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Search - "abusive managers"
The strangest place I've ever coded... I woudn't say it was the strangest, but definitely the least expected?
The hospital's recovery room after my second child.
I was working at/in Hell at the time (see previous rants concerning API Guy and the asshole salesman CEO). Said salesman douchebag ceo bossman had no recollection of me being expecting, going to the hospital, or even why I was there (and if he did, he wouldn't have cared at all). He still insisted I work on his shit features because they were so important for his ever-so-important client and their new signups that they were going to do anyway. I loathe him so fucking much.
Anyway, the feature in question was pretty tiny: during the new client onboarding process, if the client came from a specific affiliate link, the frontpage should change to reflect that affiliate's branding -- different background, a custom header, etc. It was pretty easy to do, though I made certain he didn't know that. During an hour while everyone else was asleep (and while I wasn't passing out from exhaustion), I pulled out my macbook air and built his stupid feature next to my hours-hold newborn.
Did I get any appreciation for that? Sure! He showed appreciation by not yelling at me for a few days. But only because he thought the feature was difficult and that I got it done quickly, not because anything else was difficult. Asshole.
Yes, I told him several times before and several times more afterward. I don't know what goes though his head or how it even works, but it didn't seem like a big deal to him, and he kept forgetting, or maybe he just pretended to listen like he always did. Fucking asshole apparently never heard of maternity leave. I could rant and swear and curse and fume and rage about him for years 🤬 I can't believe I was so excited when I netted that job.
But anyway, building the feature was actually kind of relaxing. I organized and wrote the entire project myself, so working with it was a pleasure, and it was an easy change that I could abstract nicely and cleanly. I totally didn't mind doing it, and actually kind of enjoyed it. I just hated who I was doing it for, and that he didn't fucking care. Used and abused? absolutely. I hope he dies in the most painful, gruesome way possible. Spaghettification might not even be awful enough7
The exit interview with an ex boss.
While working there, we had regular meetings every other week. Discussing current work, equipment requests, technology, sometimes office politics. At some point we discussed that our team was moved to an open-plan office and how I regarded this as detrimental to our productivity and satisfaction. Of course we sometimes had different opinions, but it was an amicable atmosphere. My boss also always carried a personal organizer and sometimes wrote notes during these meetings.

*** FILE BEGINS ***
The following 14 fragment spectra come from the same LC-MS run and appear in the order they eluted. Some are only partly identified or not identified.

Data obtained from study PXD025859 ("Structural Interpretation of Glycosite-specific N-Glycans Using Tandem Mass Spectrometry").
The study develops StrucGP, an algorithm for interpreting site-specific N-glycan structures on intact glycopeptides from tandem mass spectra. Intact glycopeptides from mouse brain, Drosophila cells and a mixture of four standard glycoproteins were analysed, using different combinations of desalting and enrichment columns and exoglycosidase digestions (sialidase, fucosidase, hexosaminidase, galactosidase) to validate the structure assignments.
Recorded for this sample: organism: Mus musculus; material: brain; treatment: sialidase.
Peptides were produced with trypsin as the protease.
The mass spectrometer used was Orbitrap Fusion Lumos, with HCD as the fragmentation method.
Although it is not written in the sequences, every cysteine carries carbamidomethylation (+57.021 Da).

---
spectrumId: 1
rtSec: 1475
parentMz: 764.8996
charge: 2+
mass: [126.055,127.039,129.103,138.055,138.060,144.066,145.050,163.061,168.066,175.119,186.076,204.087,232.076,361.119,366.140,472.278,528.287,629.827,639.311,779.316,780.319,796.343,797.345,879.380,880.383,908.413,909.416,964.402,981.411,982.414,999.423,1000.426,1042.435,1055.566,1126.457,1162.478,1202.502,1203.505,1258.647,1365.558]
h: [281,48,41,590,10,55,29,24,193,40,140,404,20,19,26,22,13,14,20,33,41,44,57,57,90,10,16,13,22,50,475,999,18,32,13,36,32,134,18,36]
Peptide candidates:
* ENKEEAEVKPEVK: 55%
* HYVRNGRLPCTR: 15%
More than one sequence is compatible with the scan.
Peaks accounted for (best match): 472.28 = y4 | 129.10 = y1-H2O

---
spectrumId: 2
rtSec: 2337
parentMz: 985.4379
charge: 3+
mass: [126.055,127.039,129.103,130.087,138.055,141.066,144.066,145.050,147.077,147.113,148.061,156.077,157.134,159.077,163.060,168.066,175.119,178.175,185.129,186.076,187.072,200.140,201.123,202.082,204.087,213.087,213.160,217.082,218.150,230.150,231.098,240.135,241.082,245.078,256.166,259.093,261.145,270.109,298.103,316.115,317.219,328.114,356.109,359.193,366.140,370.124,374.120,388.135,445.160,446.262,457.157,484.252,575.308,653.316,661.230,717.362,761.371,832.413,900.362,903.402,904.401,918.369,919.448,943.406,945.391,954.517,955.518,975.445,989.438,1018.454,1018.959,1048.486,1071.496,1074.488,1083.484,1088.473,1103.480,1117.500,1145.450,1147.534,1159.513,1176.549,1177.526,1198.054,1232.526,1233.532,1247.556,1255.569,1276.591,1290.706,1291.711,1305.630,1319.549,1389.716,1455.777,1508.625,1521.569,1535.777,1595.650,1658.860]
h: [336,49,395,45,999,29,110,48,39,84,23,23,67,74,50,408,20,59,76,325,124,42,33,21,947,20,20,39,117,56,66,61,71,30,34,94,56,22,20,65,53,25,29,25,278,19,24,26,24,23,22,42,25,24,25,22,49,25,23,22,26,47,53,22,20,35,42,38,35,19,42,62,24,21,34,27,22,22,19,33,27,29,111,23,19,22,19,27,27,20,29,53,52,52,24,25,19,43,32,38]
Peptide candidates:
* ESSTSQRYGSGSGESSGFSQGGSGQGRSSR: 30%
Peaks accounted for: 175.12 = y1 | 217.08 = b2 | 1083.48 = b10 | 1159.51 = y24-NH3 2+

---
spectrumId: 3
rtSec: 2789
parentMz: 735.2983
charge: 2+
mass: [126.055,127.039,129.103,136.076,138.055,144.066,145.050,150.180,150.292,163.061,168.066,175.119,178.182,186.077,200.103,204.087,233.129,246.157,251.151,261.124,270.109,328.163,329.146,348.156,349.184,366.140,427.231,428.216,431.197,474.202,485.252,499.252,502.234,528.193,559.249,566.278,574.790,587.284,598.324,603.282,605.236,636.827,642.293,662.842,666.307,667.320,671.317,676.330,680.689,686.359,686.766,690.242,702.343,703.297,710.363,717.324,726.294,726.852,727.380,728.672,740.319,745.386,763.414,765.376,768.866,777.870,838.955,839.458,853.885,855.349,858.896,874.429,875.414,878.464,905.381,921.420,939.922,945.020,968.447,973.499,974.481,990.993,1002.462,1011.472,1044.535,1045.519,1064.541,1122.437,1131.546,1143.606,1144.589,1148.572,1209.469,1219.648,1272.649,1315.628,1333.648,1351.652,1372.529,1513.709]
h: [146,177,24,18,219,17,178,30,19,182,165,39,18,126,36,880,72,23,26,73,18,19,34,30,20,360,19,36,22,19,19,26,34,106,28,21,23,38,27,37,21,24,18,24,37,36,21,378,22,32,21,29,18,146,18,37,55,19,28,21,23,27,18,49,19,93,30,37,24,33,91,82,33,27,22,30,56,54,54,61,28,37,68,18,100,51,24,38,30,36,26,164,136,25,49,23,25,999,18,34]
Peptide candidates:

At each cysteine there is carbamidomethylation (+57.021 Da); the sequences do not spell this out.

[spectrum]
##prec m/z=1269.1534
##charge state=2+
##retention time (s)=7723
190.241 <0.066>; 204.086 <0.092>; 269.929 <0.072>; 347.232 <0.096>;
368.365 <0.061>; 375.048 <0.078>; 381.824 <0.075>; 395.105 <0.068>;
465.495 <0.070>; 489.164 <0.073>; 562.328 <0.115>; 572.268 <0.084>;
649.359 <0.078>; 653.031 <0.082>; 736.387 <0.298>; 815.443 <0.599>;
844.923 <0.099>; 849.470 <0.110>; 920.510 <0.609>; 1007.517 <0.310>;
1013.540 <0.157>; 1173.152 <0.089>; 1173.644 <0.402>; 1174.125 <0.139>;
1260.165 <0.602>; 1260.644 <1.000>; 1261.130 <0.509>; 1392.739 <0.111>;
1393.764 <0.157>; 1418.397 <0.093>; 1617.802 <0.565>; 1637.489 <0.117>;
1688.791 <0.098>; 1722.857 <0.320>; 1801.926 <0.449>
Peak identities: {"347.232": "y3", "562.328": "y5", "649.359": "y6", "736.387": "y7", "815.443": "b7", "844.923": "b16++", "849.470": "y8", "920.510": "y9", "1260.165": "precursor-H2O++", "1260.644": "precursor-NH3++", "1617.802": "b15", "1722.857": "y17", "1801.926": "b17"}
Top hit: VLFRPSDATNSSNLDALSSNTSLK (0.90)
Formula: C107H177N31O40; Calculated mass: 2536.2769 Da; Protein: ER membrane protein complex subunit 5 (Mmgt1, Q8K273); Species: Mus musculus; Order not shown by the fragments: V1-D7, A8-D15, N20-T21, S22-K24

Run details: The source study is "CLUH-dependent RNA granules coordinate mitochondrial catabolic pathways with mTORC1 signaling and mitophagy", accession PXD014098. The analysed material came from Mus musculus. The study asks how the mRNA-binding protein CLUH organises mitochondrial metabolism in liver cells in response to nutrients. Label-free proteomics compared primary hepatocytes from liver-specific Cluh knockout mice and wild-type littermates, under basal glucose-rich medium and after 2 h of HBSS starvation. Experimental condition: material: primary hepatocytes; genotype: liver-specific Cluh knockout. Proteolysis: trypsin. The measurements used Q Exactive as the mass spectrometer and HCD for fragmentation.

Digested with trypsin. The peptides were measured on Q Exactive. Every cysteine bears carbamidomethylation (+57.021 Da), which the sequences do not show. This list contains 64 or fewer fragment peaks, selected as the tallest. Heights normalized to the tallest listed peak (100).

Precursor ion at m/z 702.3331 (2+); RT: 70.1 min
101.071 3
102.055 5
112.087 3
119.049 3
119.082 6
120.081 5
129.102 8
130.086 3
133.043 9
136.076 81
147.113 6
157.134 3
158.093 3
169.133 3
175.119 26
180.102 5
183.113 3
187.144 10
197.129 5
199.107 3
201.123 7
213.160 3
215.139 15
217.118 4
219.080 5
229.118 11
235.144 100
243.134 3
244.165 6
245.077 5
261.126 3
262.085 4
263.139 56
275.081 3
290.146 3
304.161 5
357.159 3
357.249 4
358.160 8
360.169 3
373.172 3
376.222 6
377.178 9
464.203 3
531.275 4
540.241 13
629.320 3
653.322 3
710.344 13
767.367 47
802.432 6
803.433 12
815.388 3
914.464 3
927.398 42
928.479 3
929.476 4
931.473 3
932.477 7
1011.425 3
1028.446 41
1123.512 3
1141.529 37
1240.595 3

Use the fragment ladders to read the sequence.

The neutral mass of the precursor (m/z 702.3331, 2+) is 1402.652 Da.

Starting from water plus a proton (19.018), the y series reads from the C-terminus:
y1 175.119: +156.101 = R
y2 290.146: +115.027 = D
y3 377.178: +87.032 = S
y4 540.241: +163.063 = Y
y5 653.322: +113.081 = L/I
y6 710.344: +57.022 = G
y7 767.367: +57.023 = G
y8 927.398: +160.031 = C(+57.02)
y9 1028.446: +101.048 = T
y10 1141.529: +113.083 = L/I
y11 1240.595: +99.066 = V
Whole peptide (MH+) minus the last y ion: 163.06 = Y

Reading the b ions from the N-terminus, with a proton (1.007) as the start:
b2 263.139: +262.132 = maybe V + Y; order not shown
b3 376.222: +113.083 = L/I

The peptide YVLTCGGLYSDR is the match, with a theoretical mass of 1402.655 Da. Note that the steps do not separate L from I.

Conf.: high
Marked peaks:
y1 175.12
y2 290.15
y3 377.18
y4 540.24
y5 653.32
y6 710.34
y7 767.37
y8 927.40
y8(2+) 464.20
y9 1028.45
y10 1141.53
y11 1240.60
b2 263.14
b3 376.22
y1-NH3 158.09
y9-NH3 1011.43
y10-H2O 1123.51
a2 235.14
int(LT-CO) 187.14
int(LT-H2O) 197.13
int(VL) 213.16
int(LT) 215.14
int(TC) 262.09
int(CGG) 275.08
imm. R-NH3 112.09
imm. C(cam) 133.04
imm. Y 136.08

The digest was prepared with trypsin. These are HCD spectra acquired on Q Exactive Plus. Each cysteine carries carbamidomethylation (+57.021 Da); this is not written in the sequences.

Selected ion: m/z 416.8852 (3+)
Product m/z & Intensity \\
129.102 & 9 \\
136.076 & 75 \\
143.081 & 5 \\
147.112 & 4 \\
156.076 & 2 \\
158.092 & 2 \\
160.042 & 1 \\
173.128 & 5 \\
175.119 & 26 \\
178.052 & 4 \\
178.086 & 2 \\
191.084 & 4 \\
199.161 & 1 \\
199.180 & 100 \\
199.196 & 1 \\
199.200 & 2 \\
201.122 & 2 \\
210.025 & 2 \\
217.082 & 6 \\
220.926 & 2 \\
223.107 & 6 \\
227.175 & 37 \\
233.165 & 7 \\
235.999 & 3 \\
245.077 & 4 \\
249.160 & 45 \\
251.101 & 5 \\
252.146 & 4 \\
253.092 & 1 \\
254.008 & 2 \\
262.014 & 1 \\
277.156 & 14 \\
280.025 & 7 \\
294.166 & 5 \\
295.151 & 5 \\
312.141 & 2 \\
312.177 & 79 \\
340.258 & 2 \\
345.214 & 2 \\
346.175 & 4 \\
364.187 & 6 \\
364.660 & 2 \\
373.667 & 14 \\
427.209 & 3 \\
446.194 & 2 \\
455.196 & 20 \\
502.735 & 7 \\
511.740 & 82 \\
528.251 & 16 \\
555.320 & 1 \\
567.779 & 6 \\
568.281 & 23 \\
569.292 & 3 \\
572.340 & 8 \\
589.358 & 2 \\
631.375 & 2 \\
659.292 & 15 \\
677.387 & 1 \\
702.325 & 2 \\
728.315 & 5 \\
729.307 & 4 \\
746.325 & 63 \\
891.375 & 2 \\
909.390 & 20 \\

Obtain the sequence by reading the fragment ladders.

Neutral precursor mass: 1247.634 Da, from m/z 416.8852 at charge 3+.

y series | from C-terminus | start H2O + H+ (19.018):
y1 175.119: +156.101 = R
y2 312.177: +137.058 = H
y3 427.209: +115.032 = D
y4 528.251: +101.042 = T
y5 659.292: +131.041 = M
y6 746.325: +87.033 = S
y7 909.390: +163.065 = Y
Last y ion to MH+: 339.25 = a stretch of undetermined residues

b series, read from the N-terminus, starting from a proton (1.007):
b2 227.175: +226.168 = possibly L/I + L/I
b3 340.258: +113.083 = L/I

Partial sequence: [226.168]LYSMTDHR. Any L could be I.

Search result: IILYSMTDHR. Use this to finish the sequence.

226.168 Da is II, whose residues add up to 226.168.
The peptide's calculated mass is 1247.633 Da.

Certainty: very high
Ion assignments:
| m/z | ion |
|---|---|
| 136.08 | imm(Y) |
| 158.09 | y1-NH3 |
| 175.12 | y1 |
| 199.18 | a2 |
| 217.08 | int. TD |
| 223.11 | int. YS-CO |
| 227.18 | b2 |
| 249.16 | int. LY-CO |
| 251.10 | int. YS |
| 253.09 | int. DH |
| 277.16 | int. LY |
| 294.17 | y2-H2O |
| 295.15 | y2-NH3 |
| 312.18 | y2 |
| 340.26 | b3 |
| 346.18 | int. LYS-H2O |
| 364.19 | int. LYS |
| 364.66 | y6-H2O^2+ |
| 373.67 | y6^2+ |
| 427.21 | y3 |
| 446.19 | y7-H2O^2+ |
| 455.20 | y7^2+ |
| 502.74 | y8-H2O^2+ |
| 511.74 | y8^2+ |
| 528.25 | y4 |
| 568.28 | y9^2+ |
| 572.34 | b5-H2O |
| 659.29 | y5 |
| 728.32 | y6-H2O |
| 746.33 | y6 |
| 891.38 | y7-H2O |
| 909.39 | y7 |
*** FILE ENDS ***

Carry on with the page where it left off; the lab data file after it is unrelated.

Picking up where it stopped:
Later I resigned. Him becoming more and more abusive was a major reason, and I think he knew he had crossed a line. So the day of the exit interview came...
In a professional setting, you'd thank each other for the good collaboration. Maybe laugh about one or two points from the past. And then wish each other success for the future and say farewell.
Not there. Not with him in the exit interview.
Instead, he apparently went through a list in his personal organizer. A list of every single thing we ever disagreed at. And roasted me for each. single. item. "Back when you said x... you can't really say it like that". Or "remember that time when you were against open-plan offices? Let me tell you, that's just your opinion. There are no actual arguments against them, it's just a matter of taste". And that went on and on and on. Like a final reckoning. Like he needed to get revenge. I hope that carnage made him happy, because it made *me* happy to have had resigned.
And it was fucking unprofessinal, because this is the management equivalent of stomping your foot in rage and anger, shouting "no no nooo I'm right! I! am! Riiiiiiight! *stomp*".6
(long post is long)
This one is for the .net folks. After evaluating the technology top to bottom and even reimplementing several examples I commonly use for smoke testing new technology, I'm just going to call it:
Blazor is the next Silverlight.
It's just beyond the pale in terms of being architecturally flawed, and yet they're rushing it out as hard as possible to coincide with the .Net 5 rebranding silo extravaganza. We are officially entering round 3 of "sacrifice .Net on the altar of enterprise comfort." Get excited.